Soon after I headed downstream, back to the bridge and along towards the mill to a deep pool that usually holds a few chub. As I neared I saw a line cutting across the stream, it was Moon fishing a maggot feeder upstream. I dropped my gear and spent 10 minutes chatting about what we’d caught and our plans for the day. At 9:15 I headed off, back to the car and on to Spurling’s farm, our 10am rendezvous for tea.
I pulled up just as Robbie and Jonny did, we shook hands and I quickly took the tackle from the car in order to have a quick dangle in the pool just downstream. They told me of a chub that lives in a pool just downstream, so the three of us crept into position and with their instruction I tried to see if said chub was home, but caught only minnows and after 15 or so minutes we headed back to the car park to await to others.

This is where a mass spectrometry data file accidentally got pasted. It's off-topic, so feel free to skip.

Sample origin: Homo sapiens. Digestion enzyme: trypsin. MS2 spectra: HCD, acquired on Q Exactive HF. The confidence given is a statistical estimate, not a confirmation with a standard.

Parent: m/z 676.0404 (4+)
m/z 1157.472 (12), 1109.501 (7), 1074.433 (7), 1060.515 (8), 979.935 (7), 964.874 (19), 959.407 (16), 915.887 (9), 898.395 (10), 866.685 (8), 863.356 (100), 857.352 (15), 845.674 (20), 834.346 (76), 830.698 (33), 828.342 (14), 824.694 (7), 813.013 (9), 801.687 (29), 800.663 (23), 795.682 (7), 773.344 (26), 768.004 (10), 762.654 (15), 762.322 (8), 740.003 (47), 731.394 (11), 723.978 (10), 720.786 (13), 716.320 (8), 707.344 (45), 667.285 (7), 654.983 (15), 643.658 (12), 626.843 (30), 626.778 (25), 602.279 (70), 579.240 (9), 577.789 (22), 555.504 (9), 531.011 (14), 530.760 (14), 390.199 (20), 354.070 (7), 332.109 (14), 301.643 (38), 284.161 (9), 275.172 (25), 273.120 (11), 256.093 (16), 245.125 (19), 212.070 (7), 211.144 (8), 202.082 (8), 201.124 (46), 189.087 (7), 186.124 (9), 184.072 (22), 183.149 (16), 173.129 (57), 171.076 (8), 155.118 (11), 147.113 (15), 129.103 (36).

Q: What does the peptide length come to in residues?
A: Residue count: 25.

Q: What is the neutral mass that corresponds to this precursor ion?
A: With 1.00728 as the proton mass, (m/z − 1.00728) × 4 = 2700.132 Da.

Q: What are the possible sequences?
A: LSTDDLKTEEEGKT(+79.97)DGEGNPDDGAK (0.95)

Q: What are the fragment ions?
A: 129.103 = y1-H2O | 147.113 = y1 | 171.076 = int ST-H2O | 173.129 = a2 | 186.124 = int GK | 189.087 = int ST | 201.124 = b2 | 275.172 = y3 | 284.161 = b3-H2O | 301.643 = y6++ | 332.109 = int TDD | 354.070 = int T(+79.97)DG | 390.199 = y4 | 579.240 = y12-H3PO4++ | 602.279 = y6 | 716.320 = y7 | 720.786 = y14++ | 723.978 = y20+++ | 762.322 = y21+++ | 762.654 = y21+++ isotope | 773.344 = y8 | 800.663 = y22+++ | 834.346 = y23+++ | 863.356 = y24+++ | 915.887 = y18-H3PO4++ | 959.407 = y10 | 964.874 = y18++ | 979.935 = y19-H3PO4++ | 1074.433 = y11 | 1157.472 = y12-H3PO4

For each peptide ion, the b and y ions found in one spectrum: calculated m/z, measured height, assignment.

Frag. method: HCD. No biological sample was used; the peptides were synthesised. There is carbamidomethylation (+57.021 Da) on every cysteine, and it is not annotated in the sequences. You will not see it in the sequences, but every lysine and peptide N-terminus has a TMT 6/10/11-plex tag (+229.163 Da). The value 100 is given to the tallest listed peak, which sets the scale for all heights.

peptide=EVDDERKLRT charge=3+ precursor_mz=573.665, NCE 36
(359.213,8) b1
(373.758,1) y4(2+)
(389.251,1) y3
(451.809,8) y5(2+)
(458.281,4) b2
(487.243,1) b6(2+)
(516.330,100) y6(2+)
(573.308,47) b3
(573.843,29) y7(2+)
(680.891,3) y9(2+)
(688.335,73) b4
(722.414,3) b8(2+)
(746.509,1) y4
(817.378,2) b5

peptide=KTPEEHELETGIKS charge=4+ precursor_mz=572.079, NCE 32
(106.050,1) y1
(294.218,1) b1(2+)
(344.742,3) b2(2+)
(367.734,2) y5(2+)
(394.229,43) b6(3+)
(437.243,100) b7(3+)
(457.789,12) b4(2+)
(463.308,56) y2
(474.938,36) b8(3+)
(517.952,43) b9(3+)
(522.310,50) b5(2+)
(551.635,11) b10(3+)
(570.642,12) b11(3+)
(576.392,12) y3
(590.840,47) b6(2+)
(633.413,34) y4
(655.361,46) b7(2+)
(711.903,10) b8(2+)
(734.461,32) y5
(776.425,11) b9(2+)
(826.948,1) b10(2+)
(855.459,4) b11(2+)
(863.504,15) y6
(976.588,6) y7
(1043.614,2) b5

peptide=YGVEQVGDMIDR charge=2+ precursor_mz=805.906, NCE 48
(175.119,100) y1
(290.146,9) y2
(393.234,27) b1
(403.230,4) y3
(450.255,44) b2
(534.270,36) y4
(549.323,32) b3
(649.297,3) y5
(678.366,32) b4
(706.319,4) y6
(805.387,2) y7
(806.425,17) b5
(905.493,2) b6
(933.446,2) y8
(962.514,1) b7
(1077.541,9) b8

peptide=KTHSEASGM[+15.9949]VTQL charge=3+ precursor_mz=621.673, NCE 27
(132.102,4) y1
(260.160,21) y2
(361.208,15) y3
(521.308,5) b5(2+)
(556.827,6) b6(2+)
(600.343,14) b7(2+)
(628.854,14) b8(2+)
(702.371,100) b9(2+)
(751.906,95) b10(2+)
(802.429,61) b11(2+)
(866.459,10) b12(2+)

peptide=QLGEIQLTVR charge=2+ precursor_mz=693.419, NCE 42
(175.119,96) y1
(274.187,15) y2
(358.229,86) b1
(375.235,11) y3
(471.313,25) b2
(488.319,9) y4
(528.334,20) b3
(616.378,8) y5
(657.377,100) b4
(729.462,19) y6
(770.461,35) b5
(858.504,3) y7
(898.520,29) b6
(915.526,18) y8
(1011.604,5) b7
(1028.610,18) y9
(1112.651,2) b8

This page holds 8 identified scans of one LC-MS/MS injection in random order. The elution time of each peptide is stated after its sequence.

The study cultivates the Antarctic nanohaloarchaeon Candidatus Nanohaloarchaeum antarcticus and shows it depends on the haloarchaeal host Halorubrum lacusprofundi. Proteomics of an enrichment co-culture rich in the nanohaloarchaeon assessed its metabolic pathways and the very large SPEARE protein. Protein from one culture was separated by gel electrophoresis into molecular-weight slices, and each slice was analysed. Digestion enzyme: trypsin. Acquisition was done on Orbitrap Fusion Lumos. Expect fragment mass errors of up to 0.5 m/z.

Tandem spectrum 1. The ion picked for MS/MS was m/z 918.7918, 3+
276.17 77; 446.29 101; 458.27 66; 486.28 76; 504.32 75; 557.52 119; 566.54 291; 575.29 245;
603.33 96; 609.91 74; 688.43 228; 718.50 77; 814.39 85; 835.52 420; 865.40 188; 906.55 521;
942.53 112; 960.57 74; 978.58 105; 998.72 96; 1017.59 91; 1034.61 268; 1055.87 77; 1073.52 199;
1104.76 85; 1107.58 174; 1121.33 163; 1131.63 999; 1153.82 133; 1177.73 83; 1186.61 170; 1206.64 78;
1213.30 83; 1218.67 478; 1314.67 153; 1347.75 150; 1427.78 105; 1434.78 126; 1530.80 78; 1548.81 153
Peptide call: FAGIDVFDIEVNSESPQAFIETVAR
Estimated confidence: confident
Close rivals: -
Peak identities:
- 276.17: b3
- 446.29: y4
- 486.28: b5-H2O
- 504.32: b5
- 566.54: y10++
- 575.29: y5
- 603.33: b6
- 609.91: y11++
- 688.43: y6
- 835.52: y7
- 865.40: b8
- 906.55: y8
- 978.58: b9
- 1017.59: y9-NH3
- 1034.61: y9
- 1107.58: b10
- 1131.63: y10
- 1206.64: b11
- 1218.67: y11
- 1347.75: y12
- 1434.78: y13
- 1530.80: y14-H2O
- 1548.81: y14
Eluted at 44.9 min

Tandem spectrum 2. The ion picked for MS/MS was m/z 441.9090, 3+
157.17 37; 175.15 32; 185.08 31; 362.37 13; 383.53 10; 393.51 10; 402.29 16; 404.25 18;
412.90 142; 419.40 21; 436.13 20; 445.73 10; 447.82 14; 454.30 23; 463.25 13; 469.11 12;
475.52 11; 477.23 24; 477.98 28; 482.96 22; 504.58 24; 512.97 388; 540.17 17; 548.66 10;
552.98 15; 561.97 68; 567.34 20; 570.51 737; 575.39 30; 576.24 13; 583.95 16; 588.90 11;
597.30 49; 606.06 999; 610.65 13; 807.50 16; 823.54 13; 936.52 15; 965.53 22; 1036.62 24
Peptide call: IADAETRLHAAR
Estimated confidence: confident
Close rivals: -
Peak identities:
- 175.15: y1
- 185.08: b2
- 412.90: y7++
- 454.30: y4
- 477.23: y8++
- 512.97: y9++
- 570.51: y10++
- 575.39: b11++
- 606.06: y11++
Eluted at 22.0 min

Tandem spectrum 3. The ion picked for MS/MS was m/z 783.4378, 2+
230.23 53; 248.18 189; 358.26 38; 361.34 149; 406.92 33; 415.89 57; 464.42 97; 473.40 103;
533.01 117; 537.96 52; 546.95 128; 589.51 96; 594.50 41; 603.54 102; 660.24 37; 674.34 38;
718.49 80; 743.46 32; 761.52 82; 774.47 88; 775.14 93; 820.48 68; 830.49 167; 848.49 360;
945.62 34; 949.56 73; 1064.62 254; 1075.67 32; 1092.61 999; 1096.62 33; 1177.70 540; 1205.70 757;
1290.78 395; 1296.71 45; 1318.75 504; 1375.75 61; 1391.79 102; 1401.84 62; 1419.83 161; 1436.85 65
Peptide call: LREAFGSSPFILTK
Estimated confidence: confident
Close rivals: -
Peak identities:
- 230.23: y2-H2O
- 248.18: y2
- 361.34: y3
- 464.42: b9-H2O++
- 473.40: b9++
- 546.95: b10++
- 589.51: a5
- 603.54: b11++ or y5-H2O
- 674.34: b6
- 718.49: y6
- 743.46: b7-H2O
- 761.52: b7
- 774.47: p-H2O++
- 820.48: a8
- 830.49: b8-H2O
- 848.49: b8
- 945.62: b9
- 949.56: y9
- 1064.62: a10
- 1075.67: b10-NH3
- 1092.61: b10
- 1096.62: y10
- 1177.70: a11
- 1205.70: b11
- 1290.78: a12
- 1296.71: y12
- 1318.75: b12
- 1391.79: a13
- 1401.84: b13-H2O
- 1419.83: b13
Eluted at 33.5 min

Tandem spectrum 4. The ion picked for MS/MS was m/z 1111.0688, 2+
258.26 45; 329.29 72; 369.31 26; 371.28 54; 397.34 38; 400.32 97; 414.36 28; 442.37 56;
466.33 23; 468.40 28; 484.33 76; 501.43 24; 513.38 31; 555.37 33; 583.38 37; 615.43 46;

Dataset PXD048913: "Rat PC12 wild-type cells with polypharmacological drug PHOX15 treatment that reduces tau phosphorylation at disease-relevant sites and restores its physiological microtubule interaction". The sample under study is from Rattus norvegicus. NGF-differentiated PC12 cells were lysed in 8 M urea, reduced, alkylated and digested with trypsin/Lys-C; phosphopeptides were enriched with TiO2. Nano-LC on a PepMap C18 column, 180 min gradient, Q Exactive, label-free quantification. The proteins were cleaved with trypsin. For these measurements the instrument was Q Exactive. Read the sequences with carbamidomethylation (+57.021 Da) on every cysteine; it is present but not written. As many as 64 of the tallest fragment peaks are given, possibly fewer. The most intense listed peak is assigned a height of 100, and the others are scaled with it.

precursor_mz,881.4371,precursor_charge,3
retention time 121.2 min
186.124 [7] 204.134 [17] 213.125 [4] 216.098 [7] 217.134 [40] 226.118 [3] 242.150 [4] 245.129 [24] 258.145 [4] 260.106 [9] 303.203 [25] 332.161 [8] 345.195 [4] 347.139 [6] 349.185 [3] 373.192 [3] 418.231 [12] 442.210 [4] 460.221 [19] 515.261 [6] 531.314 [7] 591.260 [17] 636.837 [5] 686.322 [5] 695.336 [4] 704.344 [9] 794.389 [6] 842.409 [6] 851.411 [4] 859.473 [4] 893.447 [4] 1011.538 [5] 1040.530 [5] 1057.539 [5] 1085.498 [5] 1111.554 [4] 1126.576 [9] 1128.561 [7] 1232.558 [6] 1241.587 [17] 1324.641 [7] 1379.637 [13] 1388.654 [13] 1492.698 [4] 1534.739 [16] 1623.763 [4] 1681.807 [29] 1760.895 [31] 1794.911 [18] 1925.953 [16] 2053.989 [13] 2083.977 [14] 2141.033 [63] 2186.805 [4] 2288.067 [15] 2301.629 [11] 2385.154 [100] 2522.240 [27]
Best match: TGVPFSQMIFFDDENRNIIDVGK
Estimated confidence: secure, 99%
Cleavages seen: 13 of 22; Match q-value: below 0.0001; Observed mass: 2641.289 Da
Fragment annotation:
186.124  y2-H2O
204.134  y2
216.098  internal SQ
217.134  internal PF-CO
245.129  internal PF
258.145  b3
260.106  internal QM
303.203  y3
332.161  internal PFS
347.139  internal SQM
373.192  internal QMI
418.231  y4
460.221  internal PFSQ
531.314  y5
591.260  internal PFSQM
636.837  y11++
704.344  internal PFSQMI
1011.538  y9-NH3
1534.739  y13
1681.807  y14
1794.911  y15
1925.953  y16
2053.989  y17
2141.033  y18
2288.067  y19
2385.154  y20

Soon enough my Kelly Kettle and Daz’s stove were boiling away and everyone enjoyed tea, coffee, mini muffins and Jaffa cakes. The banter was ripe from the start and there were already a few great fish caught. We spent the best part of an hour at there, then as the tea things were put away everyone headed off in search of mini monsters, I headed back to the pool downstream for another crack at that chub, but after twenty minutes I too headed off.
I kind of missed the boat, the three spots I had in mind had cars parked in them already, so with an hour till lunch I headed to Whitedell farm in preparation, and whilst there had a quick look at the stretch of river that passes through. There wasn’t a great deal of water, mostly shallows runs, but the scenery there was breath-taking, and I was met with mulitple birds of prey.